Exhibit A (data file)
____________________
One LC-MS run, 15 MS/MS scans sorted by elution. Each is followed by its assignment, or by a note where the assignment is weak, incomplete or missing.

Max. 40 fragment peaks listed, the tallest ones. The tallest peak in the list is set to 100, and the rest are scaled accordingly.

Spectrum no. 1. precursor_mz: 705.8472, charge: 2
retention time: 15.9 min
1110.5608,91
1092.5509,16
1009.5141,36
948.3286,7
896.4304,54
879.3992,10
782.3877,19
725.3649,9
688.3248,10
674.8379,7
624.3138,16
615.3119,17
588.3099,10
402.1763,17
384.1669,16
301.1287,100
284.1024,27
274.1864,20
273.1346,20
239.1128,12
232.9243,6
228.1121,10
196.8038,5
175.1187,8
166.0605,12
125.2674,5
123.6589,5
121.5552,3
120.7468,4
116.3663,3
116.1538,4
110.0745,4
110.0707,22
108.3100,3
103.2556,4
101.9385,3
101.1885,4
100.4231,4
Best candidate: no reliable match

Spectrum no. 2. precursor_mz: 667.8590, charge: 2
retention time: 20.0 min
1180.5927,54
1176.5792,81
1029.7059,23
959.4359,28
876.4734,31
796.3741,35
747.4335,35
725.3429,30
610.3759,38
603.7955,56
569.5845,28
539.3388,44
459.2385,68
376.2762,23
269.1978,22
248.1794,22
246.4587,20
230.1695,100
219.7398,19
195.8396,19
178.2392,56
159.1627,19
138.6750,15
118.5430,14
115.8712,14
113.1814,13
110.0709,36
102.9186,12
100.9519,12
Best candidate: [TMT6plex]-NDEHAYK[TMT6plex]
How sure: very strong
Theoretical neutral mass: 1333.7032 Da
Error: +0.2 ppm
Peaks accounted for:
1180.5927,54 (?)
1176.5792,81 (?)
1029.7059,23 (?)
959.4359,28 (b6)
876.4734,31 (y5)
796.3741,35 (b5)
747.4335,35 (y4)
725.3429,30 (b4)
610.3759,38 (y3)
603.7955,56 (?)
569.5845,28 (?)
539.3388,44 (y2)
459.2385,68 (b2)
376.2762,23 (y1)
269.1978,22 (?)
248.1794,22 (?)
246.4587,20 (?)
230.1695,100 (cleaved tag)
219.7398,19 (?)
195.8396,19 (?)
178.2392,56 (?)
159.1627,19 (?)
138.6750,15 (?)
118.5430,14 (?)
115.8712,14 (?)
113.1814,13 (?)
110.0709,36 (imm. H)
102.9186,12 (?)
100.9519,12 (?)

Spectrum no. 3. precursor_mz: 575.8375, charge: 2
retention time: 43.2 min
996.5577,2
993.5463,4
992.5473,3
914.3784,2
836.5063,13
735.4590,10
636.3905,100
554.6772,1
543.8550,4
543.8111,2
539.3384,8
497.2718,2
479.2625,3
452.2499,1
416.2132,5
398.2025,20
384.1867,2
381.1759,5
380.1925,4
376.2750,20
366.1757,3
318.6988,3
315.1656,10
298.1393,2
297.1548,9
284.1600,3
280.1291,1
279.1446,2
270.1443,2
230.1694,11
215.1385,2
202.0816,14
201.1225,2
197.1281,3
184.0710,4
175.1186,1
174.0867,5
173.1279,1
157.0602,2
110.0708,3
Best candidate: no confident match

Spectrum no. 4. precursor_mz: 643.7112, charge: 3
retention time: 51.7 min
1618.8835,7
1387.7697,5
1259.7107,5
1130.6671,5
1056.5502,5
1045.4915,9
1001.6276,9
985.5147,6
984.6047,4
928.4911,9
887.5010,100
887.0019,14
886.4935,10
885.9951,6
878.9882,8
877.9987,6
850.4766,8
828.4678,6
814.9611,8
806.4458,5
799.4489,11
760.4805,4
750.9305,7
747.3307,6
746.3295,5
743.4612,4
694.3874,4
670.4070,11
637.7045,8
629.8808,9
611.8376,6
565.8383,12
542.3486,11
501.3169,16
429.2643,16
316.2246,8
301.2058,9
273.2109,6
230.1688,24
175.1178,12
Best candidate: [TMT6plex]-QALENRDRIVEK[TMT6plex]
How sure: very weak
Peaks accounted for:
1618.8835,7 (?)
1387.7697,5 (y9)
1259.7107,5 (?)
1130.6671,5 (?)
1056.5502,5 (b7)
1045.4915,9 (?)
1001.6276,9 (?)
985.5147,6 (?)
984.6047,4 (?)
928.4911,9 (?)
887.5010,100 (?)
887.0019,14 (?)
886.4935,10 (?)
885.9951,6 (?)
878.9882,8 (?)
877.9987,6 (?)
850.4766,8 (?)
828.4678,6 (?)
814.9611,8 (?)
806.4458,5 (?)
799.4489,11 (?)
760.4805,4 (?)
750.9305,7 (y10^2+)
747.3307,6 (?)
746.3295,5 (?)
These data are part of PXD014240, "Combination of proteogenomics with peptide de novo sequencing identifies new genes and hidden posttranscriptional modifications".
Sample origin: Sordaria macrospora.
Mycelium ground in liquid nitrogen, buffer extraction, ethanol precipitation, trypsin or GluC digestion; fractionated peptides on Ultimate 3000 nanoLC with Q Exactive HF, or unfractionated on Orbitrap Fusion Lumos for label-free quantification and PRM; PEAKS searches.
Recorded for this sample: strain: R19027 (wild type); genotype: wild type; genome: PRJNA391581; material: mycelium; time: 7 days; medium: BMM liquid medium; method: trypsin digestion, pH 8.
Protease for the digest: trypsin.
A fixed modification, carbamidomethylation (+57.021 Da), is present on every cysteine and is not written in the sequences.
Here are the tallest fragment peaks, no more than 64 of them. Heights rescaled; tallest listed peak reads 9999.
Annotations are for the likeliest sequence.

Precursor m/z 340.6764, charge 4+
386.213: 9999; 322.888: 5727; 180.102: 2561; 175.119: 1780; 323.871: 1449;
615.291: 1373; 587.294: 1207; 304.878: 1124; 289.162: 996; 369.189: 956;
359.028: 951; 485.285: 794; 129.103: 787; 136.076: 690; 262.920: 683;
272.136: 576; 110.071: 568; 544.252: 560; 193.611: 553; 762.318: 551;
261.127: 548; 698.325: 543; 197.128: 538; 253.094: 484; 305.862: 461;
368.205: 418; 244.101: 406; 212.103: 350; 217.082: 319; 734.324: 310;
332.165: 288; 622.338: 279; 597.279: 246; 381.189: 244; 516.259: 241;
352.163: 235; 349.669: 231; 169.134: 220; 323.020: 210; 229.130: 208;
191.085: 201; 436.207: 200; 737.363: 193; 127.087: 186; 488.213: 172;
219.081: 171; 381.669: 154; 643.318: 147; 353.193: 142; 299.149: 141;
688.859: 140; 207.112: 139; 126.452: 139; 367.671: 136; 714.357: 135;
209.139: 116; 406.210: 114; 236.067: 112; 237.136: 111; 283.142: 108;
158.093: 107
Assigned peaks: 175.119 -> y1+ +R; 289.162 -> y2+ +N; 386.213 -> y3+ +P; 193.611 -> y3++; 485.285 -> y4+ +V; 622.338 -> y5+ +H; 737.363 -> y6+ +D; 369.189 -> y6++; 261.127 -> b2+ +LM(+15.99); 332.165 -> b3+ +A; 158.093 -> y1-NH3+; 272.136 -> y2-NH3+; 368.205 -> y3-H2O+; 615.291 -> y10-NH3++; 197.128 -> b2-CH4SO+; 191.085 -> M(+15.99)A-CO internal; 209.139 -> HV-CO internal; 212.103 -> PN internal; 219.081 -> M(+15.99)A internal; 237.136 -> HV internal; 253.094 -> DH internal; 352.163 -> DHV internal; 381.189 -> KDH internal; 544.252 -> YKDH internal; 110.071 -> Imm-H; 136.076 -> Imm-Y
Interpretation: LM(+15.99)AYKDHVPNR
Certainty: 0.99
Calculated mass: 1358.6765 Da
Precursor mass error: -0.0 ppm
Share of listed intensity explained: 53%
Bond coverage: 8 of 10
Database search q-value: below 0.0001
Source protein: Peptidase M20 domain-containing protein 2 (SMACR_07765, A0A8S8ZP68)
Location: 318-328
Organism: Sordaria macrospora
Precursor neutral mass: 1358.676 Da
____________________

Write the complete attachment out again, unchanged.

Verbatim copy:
One LC-MS run, 15 MS/MS scans sorted by elution. Each is followed by its assignment, or by a note where the assignment is weak, incomplete or missing.

Max. 40 fragment peaks listed, the tallest ones. The tallest peak in the list is set to 100, and the rest are scaled accordingly.

Spectrum no. 1. precursor_mz: 705.8472, charge: 2
retention time: 15.9 min
1110.5608,91
1092.5509,16
1009.5141,36
948.3286,7
896.4304,54
879.3992,10
782.3877,19
725.3649,9
688.3248,10
674.8379,7
624.3138,16
615.3119,17
588.3099,10
402.1763,17
384.1669,16
301.1287,100
284.1024,27
274.1864,20
273.1346,20
239.1128,12
232.9243,6
228.1121,10
196.8038,5
175.1187,8
166.0605,12
125.2674,5
123.6589,5
121.5552,3
120.7468,4
116.3663,3
116.1538,4
110.0745,4
110.0707,22
108.3100,3
103.2556,4
101.9385,3
101.1885,4
100.4231,4
Best candidate: no reliable match

Spectrum no. 2. precursor_mz: 667.8590, charge: 2
retention time: 20.0 min
1180.5927,54
1176.5792,81
1029.7059,23
959.4359,28
876.4734,31
796.3741,35
747.4335,35
725.3429,30
610.3759,38
603.7955,56
569.5845,28
539.3388,44
459.2385,68
376.2762,23
269.1978,22
248.1794,22
246.4587,20
230.1695,100
219.7398,19
195.8396,19
178.2392,56
159.1627,19
138.6750,15
118.5430,14
115.8712,14
113.1814,13
110.0709,36
102.9186,12
100.9519,12
Best candidate: [TMT6plex]-NDEHAYK[TMT6plex]
How sure: very strong
Theoretical neutral mass: 1333.7032 Da
Error: +0.2 ppm
Peaks accounted for:
1180.5927,54 (?)
1176.5792,81 (?)
1029.7059,23 (?)
959.4359,28 (b6)
876.4734,31 (y5)
796.3741,35 (b5)
747.4335,35 (y4)
725.3429,30 (b4)
610.3759,38 (y3)
603.7955,56 (?)
569.5845,28 (?)
539.3388,44 (y2)
459.2385,68 (b2)
376.2762,23 (y1)
269.1978,22 (?)
248.1794,22 (?)
246.4587,20 (?)
230.1695,100 (cleaved tag)
219.7398,19 (?)
195.8396,19 (?)
178.2392,56 (?)
159.1627,19 (?)
138.6750,15 (?)
118.5430,14 (?)
115.8712,14 (?)
113.1814,13 (?)
110.0709,36 (imm. H)
102.9186,12 (?)
100.9519,12 (?)

Spectrum no. 3. precursor_mz: 575.8375, charge: 2
retention time: 43.2 min
996.5577,2
993.5463,4
992.5473,3
914.3784,2
836.5063,13
735.4590,10
636.3905,100
554.6772,1
543.8550,4
543.8111,2
539.3384,8
497.2718,2
479.2625,3
452.2499,1
416.2132,5
398.2025,20
384.1867,2
381.1759,5
380.1925,4
376.2750,20
366.1757,3
318.6988,3
315.1656,10
298.1393,2
297.1548,9
284.1600,3
280.1291,1
279.1446,2
270.1443,2
230.1694,11
215.1385,2
202.0816,14
201.1225,2
197.1281,3
184.0710,4
175.1186,1
174.0867,5
173.1279,1
157.0602,2
110.0708,3
Best candidate: no confident match

Spectrum no. 4. precursor_mz: 643.7112, charge: 3
retention time: 51.7 min
1618.8835,7
1387.7697,5
1259.7107,5
1130.6671,5
1056.5502,5
1045.4915,9
1001.6276,9
985.5147,6
984.6047,4
928.4911,9
887.5010,100
887.0019,14
886.4935,10
885.9951,6
878.9882,8
877.9987,6
850.4766,8
828.4678,6
814.9611,8
806.4458,5
799.4489,11
760.4805,4
750.9305,7
747.3307,6
746.3295,5
743.4612,4
694.3874,4
670.4070,11
637.7045,8
629.8808,9
611.8376,6
565.8383,12
542.3486,11
501.3169,16
429.2643,16
316.2246,8
301.2058,9
273.2109,6
230.1688,24
175.1178,12
Best candidate: [TMT6plex]-QALENRDRIVEK[TMT6plex]
How sure: very weak
Peaks accounted for:
1618.8835,7 (?)
1387.7697,5 (y9)
1259.7107,5 (?)
1130.6671,5 (?)
1056.5502,5 (b7)
1045.4915,9 (?)
1001.6276,9 (?)
985.5147,6 (?)
984.6047,4 (?)
928.4911,9 (?)
887.5010,100 (?)
887.0019,14 (?)
886.4935,10 (?)
885.9951,6 (?)
878.9882,8 (?)
877.9987,6 (?)
850.4766,8 (?)
828.4678,6 (?)
814.9611,8 (?)
806.4458,5 (?)
799.4489,11 (?)
760.4805,4 (?)
750.9305,7 (y10^2+)
747.3307,6 (?)
746.3295,5 (?)
These data are part of PXD014240, "Combination of proteogenomics with peptide de novo sequencing identifies new genes and hidden posttranscriptional modifications".
Sample origin: Sordaria macrospora.
Mycelium ground in liquid nitrogen, buffer extraction, ethanol precipitation, trypsin or GluC digestion; fractionated peptides on Ultimate 3000 nanoLC with Q Exactive HF, or unfractionated on Orbitrap Fusion Lumos for label-free quantification and PRM; PEAKS searches.
Recorded for this sample: strain: R19027 (wild type); genotype: wild type; genome: PRJNA391581; material: mycelium; time: 7 days; medium: BMM liquid medium; method: trypsin digestion, pH 8.
Protease for the digest: trypsin.
A fixed modification, carbamidomethylation (+57.021 Da), is present on every cysteine and is not written in the sequences.
Here are the tallest fragment peaks, no more than 64 of them. Heights rescaled; tallest listed peak reads 9999.
Annotations are for the likeliest sequence.

Precursor m/z 340.6764, charge 4+
386.213: 9999; 322.888: 5727; 180.102: 2561; 175.119: 1780; 323.871: 1449;
615.291: 1373; 587.294: 1207; 304.878: 1124; 289.162: 996; 369.189: 956;
359.028: 951; 485.285: 794; 129.103: 787; 136.076: 690; 262.920: 683;
272.136: 576; 110.071: 568; 544.252: 560; 193.611: 553; 762.318: 551;
261.127: 548; 698.325: 543; 197.128: 538; 253.094: 484; 305.862: 461;
368.205: 418; 244.101: 406; 212.103: 350; 217.082: 319; 734.324: 310;
332.165: 288; 622.338: 279; 597.279: 246; 381.189: 244; 516.259: 241;
352.163: 235; 349.669: 231; 169.134: 220; 323.020: 210; 229.130: 208;
191.085: 201; 436.207: 200; 737.363: 193; 127.087: 186; 488.213: 172;
219.081: 171; 381.669: 154; 643.318: 147; 353.193: 142; 299.149: 141;
688.859: 140; 207.112: 139; 126.452: 139; 367.671: 136; 714.357: 135;
209.139: 116; 406.210: 114; 236.067: 112; 237.136: 111; 283.142: 108;
158.093: 107
Assigned peaks: 175.119 -> y1+ +R; 289.162 -> y2+ +N; 386.213 -> y3+ +P; 193.611 -> y3++; 485.285 -> y4+ +V; 622.338 -> y5+ +H; 737.363 -> y6+ +D; 369.189 -> y6++; 261.127 -> b2+ +LM(+15.99); 332.165 -> b3+ +A; 158.093 -> y1-NH3+; 272.136 -> y2-NH3+; 368.205 -> y3-H2O+; 615.291 -> y10-NH3++; 197.128 -> b2-CH4SO+; 191.085 -> M(+15.99)A-CO internal; 209.139 -> HV-CO internal; 212.103 -> PN internal; 219.081 -> M(+15.99)A internal; 237.136 -> HV internal; 253.094 -> DH internal; 352.163 -> DHV internal; 381.189 -> KDH internal; 544.252 -> YKDH internal; 110.071 -> Imm-H; 136.076 -> Imm-Y
Interpretation: LM(+15.99)AYKDHVPNR
Certainty: 0.99
Calculated mass: 1358.6765 Da
Precursor mass error: -0.0 ppm
Share of listed intensity explained: 53%
Bond coverage: 8 of 10
Database search q-value: below 0.0001
Source protein: Peptidase M20 domain-containing protein 2 (SMACR_07765, A0A8S8ZP68)
Location: 318-328
Organism: Sordaria macrospora
Precursor neutral mass: 1358.676 Da